Being on the outside provided a useful vantage point from which to question the status quo. He began questioning the Hinduism he was born into. The prayers he would hear at the temple were in ancient Sanskrit and Bob became increasingly frustrated at the inaccessibility of the deep wisdom they were said to contain. He questioned his cultural programming, the unfair gender roles and expectations placed on women and the misogyny inherent within his culture. His search to understand himself and the world around him intensified.

Bob studied psychology at university. What he understood as being theory relevant to everyone was at odds with how it was taught: that it only applied to broken people with disorders. This othering of ‘patients’ left Bob feeling progressively more uncomfortable. He completed his studies but chose to distance himself from psychology. Upon graduation, he started practicing yoga, not knowing it would become such a significant part of his life. Being 21 and seeking adventure, he moved to Japan where he taught English.

It was in Japan he first encountered Buddhist philosophy, finding great solace in discovering a school of thought that acknowledged the universality of human suffering. This led to another year abroad, living with Buddhist monks and nuns in the high-altitude desert of Ladakh, a Buddhist enclave on the Tibetan Plateau. He taught English in return for shelter and lessons in Buddhist philosophy. Bob lived in a cave, and spent several months working with the Ladakh Nuns Association (LNA), an organization breaking the tradition of nuns forced to live their lives in servitude to the monks.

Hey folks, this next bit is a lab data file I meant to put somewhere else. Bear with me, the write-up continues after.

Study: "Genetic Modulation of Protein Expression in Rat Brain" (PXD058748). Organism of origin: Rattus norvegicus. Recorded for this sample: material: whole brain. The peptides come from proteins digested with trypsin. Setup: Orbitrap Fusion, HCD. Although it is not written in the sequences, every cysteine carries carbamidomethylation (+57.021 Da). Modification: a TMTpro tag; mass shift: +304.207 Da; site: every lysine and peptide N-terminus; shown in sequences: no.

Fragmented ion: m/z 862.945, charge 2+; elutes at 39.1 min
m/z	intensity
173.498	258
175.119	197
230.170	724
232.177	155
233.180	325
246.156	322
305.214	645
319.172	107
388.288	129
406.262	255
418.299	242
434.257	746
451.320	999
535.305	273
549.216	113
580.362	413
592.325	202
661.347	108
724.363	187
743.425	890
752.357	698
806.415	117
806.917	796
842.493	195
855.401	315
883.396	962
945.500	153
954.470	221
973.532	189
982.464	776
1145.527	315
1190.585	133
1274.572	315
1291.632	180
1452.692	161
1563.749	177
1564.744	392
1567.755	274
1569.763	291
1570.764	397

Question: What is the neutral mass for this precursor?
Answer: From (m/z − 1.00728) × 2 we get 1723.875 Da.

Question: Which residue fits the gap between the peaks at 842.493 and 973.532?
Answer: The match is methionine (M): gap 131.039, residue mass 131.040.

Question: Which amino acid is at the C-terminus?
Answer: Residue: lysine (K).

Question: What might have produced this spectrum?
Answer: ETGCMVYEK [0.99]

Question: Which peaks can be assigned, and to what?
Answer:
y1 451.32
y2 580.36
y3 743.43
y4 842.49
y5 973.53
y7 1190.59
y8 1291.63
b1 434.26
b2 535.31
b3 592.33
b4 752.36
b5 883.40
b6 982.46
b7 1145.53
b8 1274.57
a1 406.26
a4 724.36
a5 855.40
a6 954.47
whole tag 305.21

This was to be a formative time within a formative time. The mission of the LNA resonated greatly with Bob’s past. It tackled gender inequality, improved literacy and provided scholarships to facilitate direct access to Buddhist teachings. Fueled by his passion for their cause, he helped them attract international attention and funding by building a website for them and streamlining their administrative infrastructure.